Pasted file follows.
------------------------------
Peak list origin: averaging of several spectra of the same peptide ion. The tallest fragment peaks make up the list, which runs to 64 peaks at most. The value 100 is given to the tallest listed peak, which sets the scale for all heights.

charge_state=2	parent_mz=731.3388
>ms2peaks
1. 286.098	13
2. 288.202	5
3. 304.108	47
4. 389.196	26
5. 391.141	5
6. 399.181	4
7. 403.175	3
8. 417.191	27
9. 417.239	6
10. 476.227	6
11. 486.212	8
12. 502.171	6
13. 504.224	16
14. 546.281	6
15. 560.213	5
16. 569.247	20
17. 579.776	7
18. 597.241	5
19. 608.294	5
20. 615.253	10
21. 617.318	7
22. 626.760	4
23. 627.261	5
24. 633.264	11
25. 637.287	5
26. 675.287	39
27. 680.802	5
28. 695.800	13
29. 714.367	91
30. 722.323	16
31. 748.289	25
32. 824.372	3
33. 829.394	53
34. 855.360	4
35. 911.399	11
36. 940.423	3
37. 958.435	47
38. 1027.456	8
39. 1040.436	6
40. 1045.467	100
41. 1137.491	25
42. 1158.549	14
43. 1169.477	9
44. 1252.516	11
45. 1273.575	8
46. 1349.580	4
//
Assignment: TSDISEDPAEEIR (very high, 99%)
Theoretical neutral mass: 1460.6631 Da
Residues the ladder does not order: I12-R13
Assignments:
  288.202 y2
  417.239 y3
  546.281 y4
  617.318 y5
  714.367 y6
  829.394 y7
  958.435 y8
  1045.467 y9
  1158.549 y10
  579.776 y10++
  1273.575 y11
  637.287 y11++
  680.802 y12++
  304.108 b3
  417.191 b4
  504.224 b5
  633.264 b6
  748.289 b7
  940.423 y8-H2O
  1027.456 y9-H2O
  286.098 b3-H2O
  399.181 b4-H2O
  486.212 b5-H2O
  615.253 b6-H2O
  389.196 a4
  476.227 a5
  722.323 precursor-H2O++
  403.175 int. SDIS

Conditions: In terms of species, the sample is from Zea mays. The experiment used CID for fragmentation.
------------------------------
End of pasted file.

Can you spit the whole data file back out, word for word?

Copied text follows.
Peak list origin: averaging of several spectra of the same peptide ion. The tallest fragment peaks make up the list, which runs to 64 peaks at most. The value 100 is given to the tallest listed peak, which sets the scale for all heights.

charge_state=2	parent_mz=731.3388
>ms2peaks
1. 286.098	13
2. 288.202	5
3. 304.108	47
4. 389.196	26
5. 391.141	5
6. 399.181	4
7. 403.175	3
8. 417.191	27
9. 417.239	6
10. 476.227	6
11. 486.212	8
12. 502.171	6
13. 504.224	16
14. 546.281	6
15. 560.213	5
16. 569.247	20
17. 579.776	7
18. 597.241	5
19. 608.294	5
20. 615.253	10
21. 617.318	7
22. 626.760	4
23. 627.261	5
24. 633.264	11
25. 637.287	5
26. 675.287	39
27. 680.802	5
28. 695.800	13
29. 714.367	91
30. 722.323	16
31. 748.289	25
32. 824.372	3
33. 829.394	53
34. 855.360	4
35. 911.399	11
36. 940.423	3
37. 958.435	47
38. 1027.456	8
39. 1040.436	6
40. 1045.467	100
41. 1137.491	25
42. 1158.549	14
43. 1169.477	9
44. 1252.516	11
45. 1273.575	8
46. 1349.580	4
//
Assignment: TSDISEDPAEEIR (very high, 99%)
Theoretical neutral mass: 1460.6631 Da
Residues the ladder does not order: I12-R13
Assignments:
  288.202 y2
  417.239 y3
  546.281 y4
  617.318 y5
  714.367 y6
  829.394 y7
  958.435 y8
  1045.467 y9
  1158.549 y10
  579.776 y10++
  1273.575 y11
  637.287 y11++
  680.802 y12++
  304.108 b3
  417.191 b4
  504.224 b5
  633.264 b6
  748.289 b7
  940.423 y8-H2O
  1027.456 y9-H2O
  286.098 b3-H2O
  399.181 b4-H2O
  486.212 b5-H2O
  615.253 b6-H2O
  389.196 a4
  476.227 a5
  722.323 precursor-H2O++
  403.175 int. SDIS

Conditions: In terms of species, the sample is from Zea mays. The experiment used CID for fragmentation.